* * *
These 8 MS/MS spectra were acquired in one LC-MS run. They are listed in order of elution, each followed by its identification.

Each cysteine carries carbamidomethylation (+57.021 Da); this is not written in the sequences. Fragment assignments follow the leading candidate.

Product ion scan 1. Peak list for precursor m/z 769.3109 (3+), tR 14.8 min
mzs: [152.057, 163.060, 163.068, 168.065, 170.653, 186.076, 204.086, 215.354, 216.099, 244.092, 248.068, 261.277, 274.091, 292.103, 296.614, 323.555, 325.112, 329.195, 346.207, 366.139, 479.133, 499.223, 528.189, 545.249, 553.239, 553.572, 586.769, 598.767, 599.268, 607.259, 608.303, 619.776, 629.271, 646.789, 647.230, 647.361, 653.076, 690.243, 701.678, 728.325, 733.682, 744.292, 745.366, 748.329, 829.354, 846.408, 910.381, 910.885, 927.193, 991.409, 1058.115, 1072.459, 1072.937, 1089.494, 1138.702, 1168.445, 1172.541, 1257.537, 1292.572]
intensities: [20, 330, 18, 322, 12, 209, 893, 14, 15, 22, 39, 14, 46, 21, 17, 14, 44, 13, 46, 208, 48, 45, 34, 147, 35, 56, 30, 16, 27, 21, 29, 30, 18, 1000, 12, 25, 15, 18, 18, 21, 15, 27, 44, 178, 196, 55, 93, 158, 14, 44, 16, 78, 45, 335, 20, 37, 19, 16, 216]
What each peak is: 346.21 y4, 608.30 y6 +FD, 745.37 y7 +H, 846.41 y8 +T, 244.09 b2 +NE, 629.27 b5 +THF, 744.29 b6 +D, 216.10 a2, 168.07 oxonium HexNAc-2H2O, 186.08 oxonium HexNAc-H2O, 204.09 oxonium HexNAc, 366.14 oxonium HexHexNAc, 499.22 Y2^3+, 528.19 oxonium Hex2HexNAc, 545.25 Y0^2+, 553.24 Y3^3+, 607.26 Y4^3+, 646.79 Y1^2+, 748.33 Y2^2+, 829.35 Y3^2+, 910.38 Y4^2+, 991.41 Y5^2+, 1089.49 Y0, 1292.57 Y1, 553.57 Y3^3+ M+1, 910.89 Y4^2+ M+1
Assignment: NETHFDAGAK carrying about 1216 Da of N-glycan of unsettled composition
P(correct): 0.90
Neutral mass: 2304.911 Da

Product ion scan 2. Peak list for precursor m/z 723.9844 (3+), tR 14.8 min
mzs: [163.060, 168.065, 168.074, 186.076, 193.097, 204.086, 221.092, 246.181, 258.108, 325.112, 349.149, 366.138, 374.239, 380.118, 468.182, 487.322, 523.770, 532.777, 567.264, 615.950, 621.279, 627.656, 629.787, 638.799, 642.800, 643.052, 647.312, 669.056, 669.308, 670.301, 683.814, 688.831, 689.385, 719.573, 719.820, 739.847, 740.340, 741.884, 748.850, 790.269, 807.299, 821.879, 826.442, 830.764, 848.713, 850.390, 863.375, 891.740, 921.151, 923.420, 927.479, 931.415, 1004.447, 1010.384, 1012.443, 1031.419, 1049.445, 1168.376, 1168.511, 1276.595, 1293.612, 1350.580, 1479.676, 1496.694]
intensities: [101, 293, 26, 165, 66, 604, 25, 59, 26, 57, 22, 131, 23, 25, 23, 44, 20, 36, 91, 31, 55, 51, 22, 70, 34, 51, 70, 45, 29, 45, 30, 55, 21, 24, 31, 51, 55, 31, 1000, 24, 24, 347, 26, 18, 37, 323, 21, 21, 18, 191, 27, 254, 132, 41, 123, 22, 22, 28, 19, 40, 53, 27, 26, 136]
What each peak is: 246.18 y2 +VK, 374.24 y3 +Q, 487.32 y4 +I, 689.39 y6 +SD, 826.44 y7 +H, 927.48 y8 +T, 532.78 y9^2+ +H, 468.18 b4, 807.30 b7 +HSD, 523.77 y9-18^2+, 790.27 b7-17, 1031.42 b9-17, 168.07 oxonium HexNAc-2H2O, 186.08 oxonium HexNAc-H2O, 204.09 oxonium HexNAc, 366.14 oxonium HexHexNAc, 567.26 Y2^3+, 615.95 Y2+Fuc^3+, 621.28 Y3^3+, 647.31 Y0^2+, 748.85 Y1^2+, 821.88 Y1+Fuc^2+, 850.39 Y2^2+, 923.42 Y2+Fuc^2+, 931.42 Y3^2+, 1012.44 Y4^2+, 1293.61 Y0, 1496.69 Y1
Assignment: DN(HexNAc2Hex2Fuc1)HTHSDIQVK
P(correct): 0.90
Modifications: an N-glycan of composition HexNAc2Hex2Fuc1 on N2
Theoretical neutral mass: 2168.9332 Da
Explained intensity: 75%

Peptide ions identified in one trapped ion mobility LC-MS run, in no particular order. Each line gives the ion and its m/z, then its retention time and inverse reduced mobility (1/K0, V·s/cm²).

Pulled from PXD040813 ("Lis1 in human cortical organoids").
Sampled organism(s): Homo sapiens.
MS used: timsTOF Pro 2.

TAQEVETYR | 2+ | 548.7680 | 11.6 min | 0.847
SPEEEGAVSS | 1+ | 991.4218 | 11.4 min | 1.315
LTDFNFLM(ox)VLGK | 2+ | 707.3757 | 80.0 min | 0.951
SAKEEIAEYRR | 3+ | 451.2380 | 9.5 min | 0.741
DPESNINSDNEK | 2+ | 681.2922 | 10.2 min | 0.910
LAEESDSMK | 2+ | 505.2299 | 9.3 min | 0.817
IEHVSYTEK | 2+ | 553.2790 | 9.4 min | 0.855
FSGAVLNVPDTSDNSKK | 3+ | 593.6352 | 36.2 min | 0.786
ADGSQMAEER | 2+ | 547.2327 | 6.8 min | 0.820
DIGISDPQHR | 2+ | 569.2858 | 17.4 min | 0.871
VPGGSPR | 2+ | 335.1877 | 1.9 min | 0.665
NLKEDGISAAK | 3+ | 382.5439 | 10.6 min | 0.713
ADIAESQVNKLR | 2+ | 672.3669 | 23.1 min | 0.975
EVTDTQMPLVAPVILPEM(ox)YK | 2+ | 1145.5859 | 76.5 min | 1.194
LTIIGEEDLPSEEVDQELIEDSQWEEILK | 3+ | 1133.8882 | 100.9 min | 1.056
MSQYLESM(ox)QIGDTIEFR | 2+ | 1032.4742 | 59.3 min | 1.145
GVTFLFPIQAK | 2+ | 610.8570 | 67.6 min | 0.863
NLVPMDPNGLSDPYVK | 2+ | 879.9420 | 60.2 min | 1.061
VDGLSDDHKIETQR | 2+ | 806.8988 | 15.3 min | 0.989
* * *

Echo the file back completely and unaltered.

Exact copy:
These 8 MS/MS spectra were acquired in one LC-MS run. They are listed in order of elution, each followed by its identification.

Each cysteine carries carbamidomethylation (+57.021 Da); this is not written in the sequences. Fragment assignments follow the leading candidate.

Product ion scan 1. Peak list for precursor m/z 769.3109 (3+), tR 14.8 min
mzs: [152.057, 163.060, 163.068, 168.065, 170.653, 186.076, 204.086, 215.354, 216.099, 244.092, 248.068, 261.277, 274.091, 292.103, 296.614, 323.555, 325.112, 329.195, 346.207, 366.139, 479.133, 499.223, 528.189, 545.249, 553.239, 553.572, 586.769, 598.767, 599.268, 607.259, 608.303, 619.776, 629.271, 646.789, 647.230, 647.361, 653.076, 690.243, 701.678, 728.325, 733.682, 744.292, 745.366, 748.329, 829.354, 846.408, 910.381, 910.885, 927.193, 991.409, 1058.115, 1072.459, 1072.937, 1089.494, 1138.702, 1168.445, 1172.541, 1257.537, 1292.572]
intensities: [20, 330, 18, 322, 12, 209, 893, 14, 15, 22, 39, 14, 46, 21, 17, 14, 44, 13, 46, 208, 48, 45, 34, 147, 35, 56, 30, 16, 27, 21, 29, 30, 18, 1000, 12, 25, 15, 18, 18, 21, 15, 27, 44, 178, 196, 55, 93, 158, 14, 44, 16, 78, 45, 335, 20, 37, 19, 16, 216]
What each peak is: 346.21 y4, 608.30 y6 +FD, 745.37 y7 +H, 846.41 y8 +T, 244.09 b2 +NE, 629.27 b5 +THF, 744.29 b6 +D, 216.10 a2, 168.07 oxonium HexNAc-2H2O, 186.08 oxonium HexNAc-H2O, 204.09 oxonium HexNAc, 366.14 oxonium HexHexNAc, 499.22 Y2^3+, 528.19 oxonium Hex2HexNAc, 545.25 Y0^2+, 553.24 Y3^3+, 607.26 Y4^3+, 646.79 Y1^2+, 748.33 Y2^2+, 829.35 Y3^2+, 910.38 Y4^2+, 991.41 Y5^2+, 1089.49 Y0, 1292.57 Y1, 553.57 Y3^3+ M+1, 910.89 Y4^2+ M+1
Assignment: NETHFDAGAK carrying about 1216 Da of N-glycan of unsettled composition
P(correct): 0.90
Neutral mass: 2304.911 Da

Product ion scan 2. Peak list for precursor m/z 723.9844 (3+), tR 14.8 min
mzs: [163.060, 168.065, 168.074, 186.076, 193.097, 204.086, 221.092, 246.181, 258.108, 325.112, 349.149, 366.138, 374.239, 380.118, 468.182, 487.322, 523.770, 532.777, 567.264, 615.950, 621.279, 627.656, 629.787, 638.799, 642.800, 643.052, 647.312, 669.056, 669.308, 670.301, 683.814, 688.831, 689.385, 719.573, 719.820, 739.847, 740.340, 741.884, 748.850, 790.269, 807.299, 821.879, 826.442, 830.764, 848.713, 850.390, 863.375, 891.740, 921.151, 923.420, 927.479, 931.415, 1004.447, 1010.384, 1012.443, 1031.419, 1049.445, 1168.376, 1168.511, 1276.595, 1293.612, 1350.580, 1479.676, 1496.694]
intensities: [101, 293, 26, 165, 66, 604, 25, 59, 26, 57, 22, 131, 23, 25, 23, 44, 20, 36, 91, 31, 55, 51, 22, 70, 34, 51, 70, 45, 29, 45, 30, 55, 21, 24, 31, 51, 55, 31, 1000, 24, 24, 347, 26, 18, 37, 323, 21, 21, 18, 191, 27, 254, 132, 41, 123, 22, 22, 28, 19, 40, 53, 27, 26, 136]
What each peak is: 246.18 y2 +VK, 374.24 y3 +Q, 487.32 y4 +I, 689.39 y6 +SD, 826.44 y7 +H, 927.48 y8 +T, 532.78 y9^2+ +H, 468.18 b4, 807.30 b7 +HSD, 523.77 y9-18^2+, 790.27 b7-17, 1031.42 b9-17, 168.07 oxonium HexNAc-2H2O, 186.08 oxonium HexNAc-H2O, 204.09 oxonium HexNAc, 366.14 oxonium HexHexNAc, 567.26 Y2^3+, 615.95 Y2+Fuc^3+, 621.28 Y3^3+, 647.31 Y0^2+, 748.85 Y1^2+, 821.88 Y1+Fuc^2+, 850.39 Y2^2+, 923.42 Y2+Fuc^2+, 931.42 Y3^2+, 1012.44 Y4^2+, 1293.61 Y0, 1496.69 Y1
Assignment: DN(HexNAc2Hex2Fuc1)HTHSDIQVK
P(correct): 0.90
Modifications: an N-glycan of composition HexNAc2Hex2Fuc1 on N2
Theoretical neutral mass: 2168.9332 Da
Explained intensity: 75%

Peptide ions identified in one trapped ion mobility LC-MS run, in no particular order. Each line gives the ion and its m/z, then its retention time and inverse reduced mobility (1/K0, V·s/cm²).

Pulled from PXD040813 ("Lis1 in human cortical organoids").
Sampled organism(s): Homo sapiens.
MS used: timsTOF Pro 2.

TAQEVETYR | 2+ | 548.7680 | 11.6 min | 0.847
SPEEEGAVSS | 1+ | 991.4218 | 11.4 min | 1.315
LTDFNFLM(ox)VLGK | 2+ | 707.3757 | 80.0 min | 0.951
SAKEEIAEYRR | 3+ | 451.2380 | 9.5 min | 0.741
DPESNINSDNEK | 2+ | 681.2922 | 10.2 min | 0.910
LAEESDSMK | 2+ | 505.2299 | 9.3 min | 0.817
IEHVSYTEK | 2+ | 553.2790 | 9.4 min | 0.855
FSGAVLNVPDTSDNSKK | 3+ | 593.6352 | 36.2 min | 0.786
ADGSQMAEER | 2+ | 547.2327 | 6.8 min | 0.820
DIGISDPQHR | 2+ | 569.2858 | 17.4 min | 0.871
VPGGSPR | 2+ | 335.1877 | 1.9 min | 0.665
NLKEDGISAAK | 3+ | 382.5439 | 10.6 min | 0.713
ADIAESQVNKLR | 2+ | 672.3669 | 23.1 min | 0.975
EVTDTQMPLVAPVILPEM(ox)YK | 2+ | 1145.5859 | 76.5 min | 1.194
LTIIGEEDLPSEEVDQELIEDSQWEEILK | 3+ | 1133.8882 | 100.9 min | 1.056
MSQYLESM(ox)QIGDTIEFR | 2+ | 1032.4742 | 59.3 min | 1.145
GVTFLFPIQAK | 2+ | 610.8570 | 67.6 min | 0.863
NLVPMDPNGLSDPYVK | 2+ | 879.9420 | 60.2 min | 1.061
VDGLSDDHKIETQR | 2+ | 806.8988 | 15.3 min | 0.989